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  1. Marit RÃnsen & Marianne SundstrÃm, 1996. "Maternal employment in Scandinavia: A comparison of the after-birth employment activity of Norwegian and Swedish women," Journal of Population Economics, Springer, vol. 9(3), pages 267-285.
  2. Susan L. Averett & Leslie A. Whittington, 2001. "Does Maternity Leave Induce Births?," Southern Economic Journal, Southern Economic Association, vol. 68(2), pages 403-417, October.
  3. Janet Currie & Jonathan Gruber, 1997. "The Technology of Birth: Health Insurance, Medical Interventions, and Infant Health," NBER Working Papers 5985, National Bureau of Economic Research, Inc.
  4. Lant Pritchett & Lawrence H. Summers, 1996. "Wealthier is Healthier," Journal of Human Resources, University of Wisconsin Press, vol. 31(4), pages 841-868.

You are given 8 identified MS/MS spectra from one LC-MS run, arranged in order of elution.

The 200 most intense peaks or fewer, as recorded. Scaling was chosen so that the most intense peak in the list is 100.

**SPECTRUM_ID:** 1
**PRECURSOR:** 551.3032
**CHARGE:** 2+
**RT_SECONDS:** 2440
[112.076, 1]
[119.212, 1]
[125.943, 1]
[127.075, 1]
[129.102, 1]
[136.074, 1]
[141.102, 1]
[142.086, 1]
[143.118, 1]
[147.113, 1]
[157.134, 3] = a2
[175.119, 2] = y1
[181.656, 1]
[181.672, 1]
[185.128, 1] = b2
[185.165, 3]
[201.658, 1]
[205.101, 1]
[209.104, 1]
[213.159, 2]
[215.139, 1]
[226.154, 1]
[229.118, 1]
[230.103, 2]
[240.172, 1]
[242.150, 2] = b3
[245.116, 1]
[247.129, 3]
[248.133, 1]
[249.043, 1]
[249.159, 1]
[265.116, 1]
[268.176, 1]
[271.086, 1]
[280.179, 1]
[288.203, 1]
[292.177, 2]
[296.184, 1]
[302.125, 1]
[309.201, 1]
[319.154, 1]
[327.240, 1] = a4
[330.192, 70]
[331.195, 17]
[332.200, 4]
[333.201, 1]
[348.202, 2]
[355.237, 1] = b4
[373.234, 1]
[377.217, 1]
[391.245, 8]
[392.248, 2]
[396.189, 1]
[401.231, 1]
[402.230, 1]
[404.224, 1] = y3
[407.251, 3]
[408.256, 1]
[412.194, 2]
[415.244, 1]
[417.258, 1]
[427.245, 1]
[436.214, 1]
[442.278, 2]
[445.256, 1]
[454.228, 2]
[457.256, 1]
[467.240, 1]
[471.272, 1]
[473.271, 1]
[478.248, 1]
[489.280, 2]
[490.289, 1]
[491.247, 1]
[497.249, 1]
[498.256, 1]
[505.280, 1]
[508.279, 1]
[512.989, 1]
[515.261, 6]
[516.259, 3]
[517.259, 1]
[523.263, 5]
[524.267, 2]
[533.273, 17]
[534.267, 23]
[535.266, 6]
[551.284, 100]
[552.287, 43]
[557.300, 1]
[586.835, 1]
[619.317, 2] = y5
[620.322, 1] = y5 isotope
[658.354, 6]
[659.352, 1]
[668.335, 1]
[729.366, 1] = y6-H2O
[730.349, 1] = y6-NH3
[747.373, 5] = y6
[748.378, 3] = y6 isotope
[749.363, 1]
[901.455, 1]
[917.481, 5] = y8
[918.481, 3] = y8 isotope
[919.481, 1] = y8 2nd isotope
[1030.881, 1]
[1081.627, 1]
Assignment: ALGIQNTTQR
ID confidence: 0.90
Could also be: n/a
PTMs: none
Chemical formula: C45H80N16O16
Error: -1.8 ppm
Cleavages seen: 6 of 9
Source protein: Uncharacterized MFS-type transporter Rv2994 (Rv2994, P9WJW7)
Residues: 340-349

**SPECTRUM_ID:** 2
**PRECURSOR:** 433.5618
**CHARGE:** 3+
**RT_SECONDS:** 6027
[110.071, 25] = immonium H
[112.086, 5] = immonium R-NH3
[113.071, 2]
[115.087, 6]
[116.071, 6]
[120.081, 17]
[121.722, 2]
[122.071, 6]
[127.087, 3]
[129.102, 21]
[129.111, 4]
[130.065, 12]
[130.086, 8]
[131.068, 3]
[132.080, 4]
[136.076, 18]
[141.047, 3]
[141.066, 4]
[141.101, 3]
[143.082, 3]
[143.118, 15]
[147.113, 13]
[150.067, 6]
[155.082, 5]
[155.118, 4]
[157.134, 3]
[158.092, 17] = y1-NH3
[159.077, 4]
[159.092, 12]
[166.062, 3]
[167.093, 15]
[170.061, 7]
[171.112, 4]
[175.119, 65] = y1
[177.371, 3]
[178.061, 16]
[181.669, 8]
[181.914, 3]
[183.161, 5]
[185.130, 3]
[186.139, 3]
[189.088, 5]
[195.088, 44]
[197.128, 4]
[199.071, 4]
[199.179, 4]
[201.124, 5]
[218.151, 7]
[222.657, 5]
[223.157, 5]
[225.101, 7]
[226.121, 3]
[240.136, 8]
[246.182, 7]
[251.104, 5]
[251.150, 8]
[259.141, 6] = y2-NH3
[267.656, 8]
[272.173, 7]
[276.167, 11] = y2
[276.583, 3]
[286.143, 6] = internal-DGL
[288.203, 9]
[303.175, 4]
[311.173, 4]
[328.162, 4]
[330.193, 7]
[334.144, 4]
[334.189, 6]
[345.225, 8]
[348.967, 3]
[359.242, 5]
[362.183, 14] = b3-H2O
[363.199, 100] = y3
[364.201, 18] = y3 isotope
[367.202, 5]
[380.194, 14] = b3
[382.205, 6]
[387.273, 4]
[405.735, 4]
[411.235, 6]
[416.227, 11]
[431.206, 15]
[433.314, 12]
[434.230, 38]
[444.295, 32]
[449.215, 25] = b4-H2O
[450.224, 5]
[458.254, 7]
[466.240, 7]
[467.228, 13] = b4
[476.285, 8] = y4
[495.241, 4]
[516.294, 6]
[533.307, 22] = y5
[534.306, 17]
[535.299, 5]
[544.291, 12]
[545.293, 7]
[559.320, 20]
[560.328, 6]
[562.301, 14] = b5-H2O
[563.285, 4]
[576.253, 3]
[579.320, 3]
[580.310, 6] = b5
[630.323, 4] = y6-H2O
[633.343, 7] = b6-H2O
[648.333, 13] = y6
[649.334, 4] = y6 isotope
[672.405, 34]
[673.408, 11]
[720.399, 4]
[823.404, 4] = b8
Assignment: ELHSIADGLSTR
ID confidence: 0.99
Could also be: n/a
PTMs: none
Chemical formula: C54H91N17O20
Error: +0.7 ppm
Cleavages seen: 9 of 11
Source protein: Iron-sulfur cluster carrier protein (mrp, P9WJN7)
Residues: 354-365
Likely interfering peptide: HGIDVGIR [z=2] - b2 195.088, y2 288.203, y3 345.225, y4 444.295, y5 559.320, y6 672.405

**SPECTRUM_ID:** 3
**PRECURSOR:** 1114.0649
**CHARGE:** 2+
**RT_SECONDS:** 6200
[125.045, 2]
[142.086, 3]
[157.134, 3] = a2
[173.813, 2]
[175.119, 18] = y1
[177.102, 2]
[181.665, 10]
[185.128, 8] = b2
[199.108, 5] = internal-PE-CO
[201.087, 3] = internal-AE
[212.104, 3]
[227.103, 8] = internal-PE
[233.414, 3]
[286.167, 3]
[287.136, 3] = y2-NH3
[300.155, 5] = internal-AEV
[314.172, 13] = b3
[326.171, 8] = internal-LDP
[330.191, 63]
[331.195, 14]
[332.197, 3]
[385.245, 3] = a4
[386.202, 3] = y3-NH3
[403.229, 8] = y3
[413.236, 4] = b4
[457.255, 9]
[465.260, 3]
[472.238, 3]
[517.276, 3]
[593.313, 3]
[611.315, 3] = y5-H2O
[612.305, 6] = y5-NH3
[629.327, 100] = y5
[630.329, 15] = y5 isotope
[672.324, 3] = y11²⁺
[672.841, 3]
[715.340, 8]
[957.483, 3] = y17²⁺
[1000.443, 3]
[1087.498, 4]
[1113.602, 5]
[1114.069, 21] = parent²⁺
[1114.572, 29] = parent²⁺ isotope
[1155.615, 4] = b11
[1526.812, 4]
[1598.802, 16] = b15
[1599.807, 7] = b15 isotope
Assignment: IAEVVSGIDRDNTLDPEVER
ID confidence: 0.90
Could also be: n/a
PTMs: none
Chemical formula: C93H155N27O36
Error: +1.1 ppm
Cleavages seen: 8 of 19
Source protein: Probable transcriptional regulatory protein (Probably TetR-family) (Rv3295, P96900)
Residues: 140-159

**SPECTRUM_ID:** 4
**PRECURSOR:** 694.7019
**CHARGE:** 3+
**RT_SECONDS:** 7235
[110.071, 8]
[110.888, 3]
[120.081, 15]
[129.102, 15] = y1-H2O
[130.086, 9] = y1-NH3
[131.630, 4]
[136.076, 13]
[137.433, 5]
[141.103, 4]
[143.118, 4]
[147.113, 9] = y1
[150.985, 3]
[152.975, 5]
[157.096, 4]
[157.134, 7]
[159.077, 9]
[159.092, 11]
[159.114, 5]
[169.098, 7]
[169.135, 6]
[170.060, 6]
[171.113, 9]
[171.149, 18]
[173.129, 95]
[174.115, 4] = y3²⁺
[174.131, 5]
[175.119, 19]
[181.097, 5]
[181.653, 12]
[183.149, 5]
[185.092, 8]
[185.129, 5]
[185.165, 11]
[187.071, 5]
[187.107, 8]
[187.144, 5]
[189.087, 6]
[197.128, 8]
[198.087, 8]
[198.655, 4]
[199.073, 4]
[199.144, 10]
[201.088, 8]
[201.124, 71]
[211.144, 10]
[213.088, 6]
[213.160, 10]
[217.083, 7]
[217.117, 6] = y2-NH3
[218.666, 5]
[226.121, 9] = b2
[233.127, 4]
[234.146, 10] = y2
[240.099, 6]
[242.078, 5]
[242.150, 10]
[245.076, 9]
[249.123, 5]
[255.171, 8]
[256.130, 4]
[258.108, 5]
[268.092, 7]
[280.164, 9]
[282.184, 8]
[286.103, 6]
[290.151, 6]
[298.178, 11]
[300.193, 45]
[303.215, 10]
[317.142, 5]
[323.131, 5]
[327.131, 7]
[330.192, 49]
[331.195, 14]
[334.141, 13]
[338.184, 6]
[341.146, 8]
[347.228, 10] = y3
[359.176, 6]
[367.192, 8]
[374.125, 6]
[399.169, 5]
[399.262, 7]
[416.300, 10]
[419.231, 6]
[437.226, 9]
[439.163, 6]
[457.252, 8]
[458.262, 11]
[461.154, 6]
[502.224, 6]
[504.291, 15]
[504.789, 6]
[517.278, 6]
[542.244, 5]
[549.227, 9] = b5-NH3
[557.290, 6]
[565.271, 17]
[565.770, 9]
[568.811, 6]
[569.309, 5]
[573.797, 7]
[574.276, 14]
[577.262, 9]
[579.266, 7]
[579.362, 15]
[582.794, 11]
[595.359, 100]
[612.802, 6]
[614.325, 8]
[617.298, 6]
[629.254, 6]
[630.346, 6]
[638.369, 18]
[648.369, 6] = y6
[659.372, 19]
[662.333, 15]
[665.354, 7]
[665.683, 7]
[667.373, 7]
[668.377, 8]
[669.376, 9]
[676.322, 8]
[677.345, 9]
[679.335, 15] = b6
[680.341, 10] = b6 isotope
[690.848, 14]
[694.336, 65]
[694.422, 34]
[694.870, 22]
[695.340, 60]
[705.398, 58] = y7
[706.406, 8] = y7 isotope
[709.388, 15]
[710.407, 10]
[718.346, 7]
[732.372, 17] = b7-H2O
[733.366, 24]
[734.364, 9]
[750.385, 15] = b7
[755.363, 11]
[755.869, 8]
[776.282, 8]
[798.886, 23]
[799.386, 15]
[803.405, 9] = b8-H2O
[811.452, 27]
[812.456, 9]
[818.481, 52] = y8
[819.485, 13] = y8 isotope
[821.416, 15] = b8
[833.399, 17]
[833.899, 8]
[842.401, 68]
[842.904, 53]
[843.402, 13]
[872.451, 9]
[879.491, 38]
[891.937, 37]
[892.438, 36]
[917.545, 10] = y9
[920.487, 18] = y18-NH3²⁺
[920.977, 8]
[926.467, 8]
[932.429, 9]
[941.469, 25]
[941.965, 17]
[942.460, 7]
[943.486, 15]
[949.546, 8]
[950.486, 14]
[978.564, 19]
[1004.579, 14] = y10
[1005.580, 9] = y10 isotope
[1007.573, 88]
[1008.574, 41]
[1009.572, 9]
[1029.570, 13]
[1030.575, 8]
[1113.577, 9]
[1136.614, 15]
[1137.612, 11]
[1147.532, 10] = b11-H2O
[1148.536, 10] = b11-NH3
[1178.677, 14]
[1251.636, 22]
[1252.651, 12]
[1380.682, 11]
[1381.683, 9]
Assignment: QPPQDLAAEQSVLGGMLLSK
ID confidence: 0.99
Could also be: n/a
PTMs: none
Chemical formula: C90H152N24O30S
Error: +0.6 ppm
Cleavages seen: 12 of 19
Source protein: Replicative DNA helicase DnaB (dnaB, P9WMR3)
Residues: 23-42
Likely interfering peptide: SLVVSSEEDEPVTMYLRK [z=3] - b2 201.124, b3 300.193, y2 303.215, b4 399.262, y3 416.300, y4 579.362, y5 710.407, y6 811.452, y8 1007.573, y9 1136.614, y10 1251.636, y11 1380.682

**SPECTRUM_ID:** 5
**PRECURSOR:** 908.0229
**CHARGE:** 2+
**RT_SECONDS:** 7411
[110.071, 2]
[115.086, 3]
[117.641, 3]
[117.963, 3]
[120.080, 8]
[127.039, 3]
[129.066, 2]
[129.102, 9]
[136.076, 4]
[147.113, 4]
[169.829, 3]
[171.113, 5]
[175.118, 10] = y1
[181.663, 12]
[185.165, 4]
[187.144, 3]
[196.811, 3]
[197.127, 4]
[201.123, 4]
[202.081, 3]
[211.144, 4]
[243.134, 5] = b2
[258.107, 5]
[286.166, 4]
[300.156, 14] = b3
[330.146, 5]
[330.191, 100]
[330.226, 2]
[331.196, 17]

5. Ondrich, Jan & Spiess, C Katharina & Yang, Qing, 1996. "Barefoot and in a German Kitchen: Federal Parental Leave and Benefit Policy and the Return to Work after Childbirth in Germany," Journal of Population Economics, Springer, vol. 9(3), pages 247-66, August.
  6. Christopher J. Ruhm, 1996. "The Economic Consequences of Parental Leave Mandates: Lessons from Europe," NBER Working Papers 5688, National Bureau of Economic Research, Inc.
  7. Ettner, Susan L., 1996. "New evidence on the relationship between income and health," Journal of Health Economics, Elsevier, vol. 15(1), pages 67-85, February.
  8. Grossman, Michael, 1972. "On the Concept of Health Capital and the Demand for Health," Journal of Political Economy, University of Chicago Press, vol. 80(2), pages 223-55, March-Apr.
  9. Warner, Geoffrey L, 1995. "Prenatal Care Demand and Birthweight Production of Black Mothers," American Economic Review, American Economic Association, vol. 85(2), pages 132-37, May.
  10. Ronsen, Marit & Sundstrom, Marianne, 1996. "Maternal Employment in Scandinavia: A Comparison of the After-Birth Employment Activity of Norwegian and Swedish Women," Journal of Population Economics, Springer, vol. 9(3), pages 267-85, August.